The surprising thing was that because it was easy, because I celebrated at the end of every run, I started enjoying it. I would run when it was dark, when it was raining, when I had been out late the night before. Every day, the first thing I did in the morning was to get up and go for a run. It was fun!

Celebrating was the key… Here’s why

Every time we do something, we are creating a positive, negative or neutral association with it. Take, for example, a food that you love. For me, I love Vegemite on toast. It reminds me of home and of growing up. I have a stack of positive emotions attached to the memories of eating Vegemite toast. In contrast, I hate anchovies because I have negative emotions attached to the memories of eating anchovies.

The same thing happens with all our experiences. So, when I didn’t like exercise, it was just that I had a stack of negative emotions associated to the memories of exercising. This is also one of the reasons why some people are naturally motivated to go to the gym while other people go once or twice and hate it.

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Melisa Grigg - Head Coach & Trainer

Melisa was stuck in sadness for 15 years, hated her job, was overweight and her relationship had just ended. Melisa inspires people with her story and now teaches how she sorted her life out. She worked out how to be happy and how to lose over 30kg of body weight.  In simple steps she teaches how you can stop procrastinating, find confidence, stop being so sad and finally start to find true meaning and purpose in your life.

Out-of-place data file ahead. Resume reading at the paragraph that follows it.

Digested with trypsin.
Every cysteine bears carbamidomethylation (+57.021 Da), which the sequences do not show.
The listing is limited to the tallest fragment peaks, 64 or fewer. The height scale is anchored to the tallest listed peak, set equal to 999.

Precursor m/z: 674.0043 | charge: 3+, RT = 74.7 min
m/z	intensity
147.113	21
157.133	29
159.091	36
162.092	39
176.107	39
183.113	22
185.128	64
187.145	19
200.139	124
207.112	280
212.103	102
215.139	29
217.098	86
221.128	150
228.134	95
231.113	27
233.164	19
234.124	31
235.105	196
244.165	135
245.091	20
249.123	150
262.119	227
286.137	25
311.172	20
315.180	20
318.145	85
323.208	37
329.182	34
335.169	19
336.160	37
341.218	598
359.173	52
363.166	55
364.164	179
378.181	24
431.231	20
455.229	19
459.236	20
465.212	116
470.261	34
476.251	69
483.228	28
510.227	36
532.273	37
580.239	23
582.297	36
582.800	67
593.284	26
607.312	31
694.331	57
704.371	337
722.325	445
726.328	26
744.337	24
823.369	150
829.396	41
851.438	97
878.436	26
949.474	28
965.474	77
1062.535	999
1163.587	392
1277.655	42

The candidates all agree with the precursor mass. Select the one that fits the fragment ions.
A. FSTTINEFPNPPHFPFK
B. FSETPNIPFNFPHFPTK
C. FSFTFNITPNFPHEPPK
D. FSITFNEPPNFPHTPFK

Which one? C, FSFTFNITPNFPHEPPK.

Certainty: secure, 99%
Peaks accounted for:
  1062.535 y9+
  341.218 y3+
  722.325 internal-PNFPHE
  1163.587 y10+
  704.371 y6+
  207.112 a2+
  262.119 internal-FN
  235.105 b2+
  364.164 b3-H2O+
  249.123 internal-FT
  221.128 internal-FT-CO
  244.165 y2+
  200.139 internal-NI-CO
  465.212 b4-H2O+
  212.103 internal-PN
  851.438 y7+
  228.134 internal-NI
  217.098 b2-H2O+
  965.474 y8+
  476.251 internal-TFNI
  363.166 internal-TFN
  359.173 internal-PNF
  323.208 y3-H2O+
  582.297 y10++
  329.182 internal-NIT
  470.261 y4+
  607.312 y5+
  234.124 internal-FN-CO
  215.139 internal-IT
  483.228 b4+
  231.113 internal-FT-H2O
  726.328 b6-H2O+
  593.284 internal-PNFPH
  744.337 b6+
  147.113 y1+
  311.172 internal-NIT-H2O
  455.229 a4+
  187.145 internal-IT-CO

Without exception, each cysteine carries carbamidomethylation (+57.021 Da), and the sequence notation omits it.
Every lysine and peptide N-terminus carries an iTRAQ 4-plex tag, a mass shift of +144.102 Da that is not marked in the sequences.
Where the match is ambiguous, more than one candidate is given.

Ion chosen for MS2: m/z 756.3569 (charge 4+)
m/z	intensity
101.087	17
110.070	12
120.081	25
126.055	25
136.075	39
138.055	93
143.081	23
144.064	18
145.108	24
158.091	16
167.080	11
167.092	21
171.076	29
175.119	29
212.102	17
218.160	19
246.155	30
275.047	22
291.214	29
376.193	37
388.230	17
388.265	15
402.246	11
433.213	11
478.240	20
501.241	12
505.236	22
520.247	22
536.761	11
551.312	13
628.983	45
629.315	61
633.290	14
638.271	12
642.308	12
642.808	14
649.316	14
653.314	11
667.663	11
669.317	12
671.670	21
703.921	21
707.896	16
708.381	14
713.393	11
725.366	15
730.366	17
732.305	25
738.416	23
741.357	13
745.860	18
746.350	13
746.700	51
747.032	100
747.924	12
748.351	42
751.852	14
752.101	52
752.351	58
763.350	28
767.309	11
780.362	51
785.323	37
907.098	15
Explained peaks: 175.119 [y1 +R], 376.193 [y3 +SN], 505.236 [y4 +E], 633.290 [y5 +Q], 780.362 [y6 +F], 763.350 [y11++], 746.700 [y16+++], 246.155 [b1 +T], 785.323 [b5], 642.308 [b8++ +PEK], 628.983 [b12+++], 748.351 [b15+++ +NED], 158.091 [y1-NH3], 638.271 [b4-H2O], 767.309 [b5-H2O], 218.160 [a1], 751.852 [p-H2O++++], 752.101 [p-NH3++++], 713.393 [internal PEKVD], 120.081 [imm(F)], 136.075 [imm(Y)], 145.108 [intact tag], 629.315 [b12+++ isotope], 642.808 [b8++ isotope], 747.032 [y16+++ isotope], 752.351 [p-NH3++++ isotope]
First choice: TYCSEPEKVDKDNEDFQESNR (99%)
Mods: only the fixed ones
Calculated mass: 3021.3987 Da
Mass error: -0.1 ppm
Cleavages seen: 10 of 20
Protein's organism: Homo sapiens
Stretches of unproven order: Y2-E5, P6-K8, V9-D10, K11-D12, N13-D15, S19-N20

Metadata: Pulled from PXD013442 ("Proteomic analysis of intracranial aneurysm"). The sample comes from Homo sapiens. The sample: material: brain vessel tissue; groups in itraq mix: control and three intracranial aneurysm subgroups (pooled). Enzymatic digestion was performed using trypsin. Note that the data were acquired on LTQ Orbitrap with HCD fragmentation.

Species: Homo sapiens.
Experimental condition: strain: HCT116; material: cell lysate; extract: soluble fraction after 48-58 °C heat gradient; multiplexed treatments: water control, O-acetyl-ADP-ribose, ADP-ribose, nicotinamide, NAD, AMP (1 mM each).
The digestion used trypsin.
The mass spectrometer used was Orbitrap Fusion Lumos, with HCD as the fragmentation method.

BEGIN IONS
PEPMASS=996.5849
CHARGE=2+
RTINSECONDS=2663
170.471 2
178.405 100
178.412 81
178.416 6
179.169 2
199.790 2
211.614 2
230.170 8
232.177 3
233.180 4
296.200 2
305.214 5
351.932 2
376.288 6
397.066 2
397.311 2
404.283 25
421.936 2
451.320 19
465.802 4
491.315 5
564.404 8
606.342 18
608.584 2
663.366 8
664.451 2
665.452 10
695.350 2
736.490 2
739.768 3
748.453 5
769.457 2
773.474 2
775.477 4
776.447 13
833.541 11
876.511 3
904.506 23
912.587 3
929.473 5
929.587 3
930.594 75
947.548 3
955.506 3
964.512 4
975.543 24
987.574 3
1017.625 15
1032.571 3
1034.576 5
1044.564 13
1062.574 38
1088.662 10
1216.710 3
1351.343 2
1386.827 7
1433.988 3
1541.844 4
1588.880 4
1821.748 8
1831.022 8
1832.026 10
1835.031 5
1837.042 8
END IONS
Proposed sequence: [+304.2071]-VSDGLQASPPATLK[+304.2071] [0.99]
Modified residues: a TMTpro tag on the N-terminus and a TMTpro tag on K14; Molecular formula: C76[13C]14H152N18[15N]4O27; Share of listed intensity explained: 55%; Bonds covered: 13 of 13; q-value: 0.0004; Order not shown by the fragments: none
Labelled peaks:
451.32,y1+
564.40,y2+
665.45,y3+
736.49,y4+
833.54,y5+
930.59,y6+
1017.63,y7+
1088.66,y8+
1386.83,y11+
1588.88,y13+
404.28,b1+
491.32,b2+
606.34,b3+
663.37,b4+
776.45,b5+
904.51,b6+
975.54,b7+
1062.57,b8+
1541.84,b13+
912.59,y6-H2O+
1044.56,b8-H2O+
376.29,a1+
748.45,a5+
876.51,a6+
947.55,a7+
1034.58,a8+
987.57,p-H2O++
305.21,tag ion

Understanding this helped me to start enjoying running. By making it easy and celebrating at the end, I created more and more positive emotions attached to running. If I had increased the speed or distance too soon, then I risked collapsing the stack of positive associations I was making for running. Consistency is important.

Of course, the most important part of the run was celebrating at the end. By jumping around feeling good about myself, I was helping to create consistency in building those positive experiences about exercise.

Little things become big things

Naturally, after six months, I started running for longer each day. A few metres extra each day or week, I’d run where I had run to the day before and add a couple steps. The next day I’d run to where I had run to the day before and then add a couple more steps. A small action done consistently, every day, adds up to a big thing in time. If you run 100m on the ““`first day, then increase that by 10m a day, within 6 months you’ll be running over 2.5km. Ten meters may be too far to start with but you get the idea, and I only did this after I had made sure that the running was easy and positive for 6 months first. It didn’t take long until I was running 3km, then 5km, then 10km – all at the same slow ‘bouncy walk’ pace and still celebrating at the end of each run.